Ndlovu said she did not think of giving it to Motha’s boyfriend, who had been left to take care of their three young children, because the boyfriend had told her he wanted nothing to do with her.

TimesLIVE spoke to Motha’s boyfriend last week. Jabulani Nhlapo told TimesLIVE of the suspicions he had had surrounding Motha’s death, saying he had questioned why Ndlovu had suddenly wanted to insure her. He said they did not have a close relationship.

During cross-examination on Monday, Williams took Ndlovu through the last few moments when Motha was reportedly seen alive.

“When you found her on the floor coughing, was she still speaking?” Williams asked.

“Yes. I asked her what was going on,” said Ndlovu. “She said she was in pain. She never said anything more. I needed to take her to the hospital so I never asked anything more.”

“How did she get into the car?” Williams asked.

“She was shorter than me. I asked her to put her arms around me. I led her to the car, put her in the back seat, closed the door and drove her to hospital,” Ndlovu said.

Along the route, Ndlovu said, Motha was crying from pain.

According to the state, at 1.08am — six minutes after she had arrived at Arwyp Hospital — Motha was declared dead upon arrival.

Another integral part of the state’s case is that when Motha was treated at Thembisa Hospital before her death, the examining doctor said she had only had abrasions to her face. But when Motha died, her injuries were more severe. A postmortem revealed she had fractured ribs and her liver was damaged.

The doctor, Ipeleng Nku, testified during the trial. Nku told the court the only probable explanation was that Motha had sustained these injuries after she was discharged as there was no way she would have discharged Motha under such conditions. She said Motha would have been in excruciating pain — too much to have walked out of the hospital.

Williams pressed Ndlovu to explain how Motha could have possibly sustained these injuries.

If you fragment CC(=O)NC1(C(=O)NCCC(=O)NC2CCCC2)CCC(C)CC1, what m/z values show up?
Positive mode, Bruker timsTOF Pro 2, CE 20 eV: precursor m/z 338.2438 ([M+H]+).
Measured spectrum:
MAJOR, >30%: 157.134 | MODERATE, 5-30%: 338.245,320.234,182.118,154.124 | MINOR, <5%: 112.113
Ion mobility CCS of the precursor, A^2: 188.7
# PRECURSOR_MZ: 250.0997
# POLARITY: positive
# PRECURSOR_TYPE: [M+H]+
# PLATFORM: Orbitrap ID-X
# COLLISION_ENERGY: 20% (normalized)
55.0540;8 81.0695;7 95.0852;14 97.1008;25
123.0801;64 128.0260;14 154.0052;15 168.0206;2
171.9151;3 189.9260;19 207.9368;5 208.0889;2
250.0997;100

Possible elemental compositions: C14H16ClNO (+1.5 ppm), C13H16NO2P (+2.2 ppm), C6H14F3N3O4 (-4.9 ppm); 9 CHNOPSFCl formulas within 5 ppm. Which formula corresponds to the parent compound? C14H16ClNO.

“I don’t know what happened and I was not always guarding her or looking after her. At times I went to the shop or elsewhere. I am not sure what happened. She could have attempted to go to the bathroom on her own, she could have tried to bath herself and fell. I don’t know but she never reported or told me anything. Perhaps the hospital missed something when they treated her,” Ndlovu said.

The former police officer is accused of killing six people, five of whom are her relatives and the other her lover, Maurice Mabasa. She is also accused of ordering hits on at least seven other relatives, including her own mother, sister and nieces and nephews, the youngest of whom who was five months old at the time.

Ndlovu was nabbed when a hitman she had allegedly recruited to torch her sister’s house in Bushbuckridge reported to the matter to the police. A sting operation was set up that saw an undercover police officer pose as friend of the hitman who would assist in carrying out the plot.

It was during this operation that Ndlovu was caught on camera telling the would-be hitmen to burn her sister and her sibling's five children alive in the house, adding that she could cash in on insurance policies she had opened in her sister’s name.

Regarding the children, Ndlovu was heard saying they should be killed so as to not leave witnesses behind.

The case continues.